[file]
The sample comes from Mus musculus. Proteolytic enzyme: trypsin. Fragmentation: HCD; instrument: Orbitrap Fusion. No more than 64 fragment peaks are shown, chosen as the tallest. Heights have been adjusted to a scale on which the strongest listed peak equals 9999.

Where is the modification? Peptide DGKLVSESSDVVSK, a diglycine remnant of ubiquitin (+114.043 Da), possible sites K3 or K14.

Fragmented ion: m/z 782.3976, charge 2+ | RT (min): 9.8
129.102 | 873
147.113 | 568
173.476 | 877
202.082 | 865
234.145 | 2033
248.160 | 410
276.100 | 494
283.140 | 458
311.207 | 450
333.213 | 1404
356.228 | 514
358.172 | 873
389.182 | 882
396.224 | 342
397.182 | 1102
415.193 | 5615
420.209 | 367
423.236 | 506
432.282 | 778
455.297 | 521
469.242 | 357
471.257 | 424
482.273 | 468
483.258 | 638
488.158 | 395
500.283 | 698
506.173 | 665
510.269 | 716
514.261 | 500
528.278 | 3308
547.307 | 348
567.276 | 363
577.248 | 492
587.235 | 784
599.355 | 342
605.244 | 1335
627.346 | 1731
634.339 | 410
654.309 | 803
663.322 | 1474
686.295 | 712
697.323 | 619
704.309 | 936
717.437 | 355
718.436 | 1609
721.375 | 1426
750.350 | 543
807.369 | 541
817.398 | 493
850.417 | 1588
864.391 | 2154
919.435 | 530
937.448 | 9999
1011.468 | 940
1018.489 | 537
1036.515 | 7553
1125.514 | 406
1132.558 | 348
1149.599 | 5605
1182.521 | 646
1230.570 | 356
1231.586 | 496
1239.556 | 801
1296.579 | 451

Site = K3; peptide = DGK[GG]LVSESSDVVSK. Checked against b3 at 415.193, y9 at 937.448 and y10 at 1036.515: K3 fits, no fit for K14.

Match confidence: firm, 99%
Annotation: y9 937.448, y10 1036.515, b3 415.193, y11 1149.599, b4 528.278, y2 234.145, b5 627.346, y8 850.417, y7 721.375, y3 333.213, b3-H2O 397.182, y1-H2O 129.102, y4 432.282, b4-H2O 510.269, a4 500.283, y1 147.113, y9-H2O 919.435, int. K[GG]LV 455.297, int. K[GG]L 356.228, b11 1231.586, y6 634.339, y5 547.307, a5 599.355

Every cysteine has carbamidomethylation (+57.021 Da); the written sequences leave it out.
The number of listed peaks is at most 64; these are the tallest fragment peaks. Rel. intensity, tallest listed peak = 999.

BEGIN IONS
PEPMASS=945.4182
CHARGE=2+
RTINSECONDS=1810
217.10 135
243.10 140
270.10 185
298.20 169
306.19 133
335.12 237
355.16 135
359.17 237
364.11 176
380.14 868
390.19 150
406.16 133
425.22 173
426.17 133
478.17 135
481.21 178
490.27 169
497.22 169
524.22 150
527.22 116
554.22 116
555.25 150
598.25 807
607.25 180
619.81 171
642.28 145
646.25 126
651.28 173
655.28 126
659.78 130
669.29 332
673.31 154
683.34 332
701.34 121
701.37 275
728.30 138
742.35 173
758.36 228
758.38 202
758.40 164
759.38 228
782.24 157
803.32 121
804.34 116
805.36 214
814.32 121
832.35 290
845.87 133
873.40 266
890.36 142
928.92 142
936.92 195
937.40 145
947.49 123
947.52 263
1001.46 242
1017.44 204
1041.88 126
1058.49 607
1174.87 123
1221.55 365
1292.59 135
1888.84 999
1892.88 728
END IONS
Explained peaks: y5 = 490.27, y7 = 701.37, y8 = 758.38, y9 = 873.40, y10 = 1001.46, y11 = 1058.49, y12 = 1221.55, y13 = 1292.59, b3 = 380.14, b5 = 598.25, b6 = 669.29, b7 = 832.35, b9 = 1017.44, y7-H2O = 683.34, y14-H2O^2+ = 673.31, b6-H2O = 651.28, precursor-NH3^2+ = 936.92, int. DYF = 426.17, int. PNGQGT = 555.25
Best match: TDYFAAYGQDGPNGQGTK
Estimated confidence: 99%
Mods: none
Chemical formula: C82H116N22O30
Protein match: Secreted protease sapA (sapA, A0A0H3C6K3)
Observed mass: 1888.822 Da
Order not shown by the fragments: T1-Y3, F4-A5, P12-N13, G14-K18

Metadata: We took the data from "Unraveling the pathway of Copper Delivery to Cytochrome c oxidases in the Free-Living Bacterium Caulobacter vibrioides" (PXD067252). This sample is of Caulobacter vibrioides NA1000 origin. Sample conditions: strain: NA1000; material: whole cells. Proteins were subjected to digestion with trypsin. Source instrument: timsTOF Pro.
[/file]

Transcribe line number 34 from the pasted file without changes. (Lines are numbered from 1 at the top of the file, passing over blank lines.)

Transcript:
547.307 | 348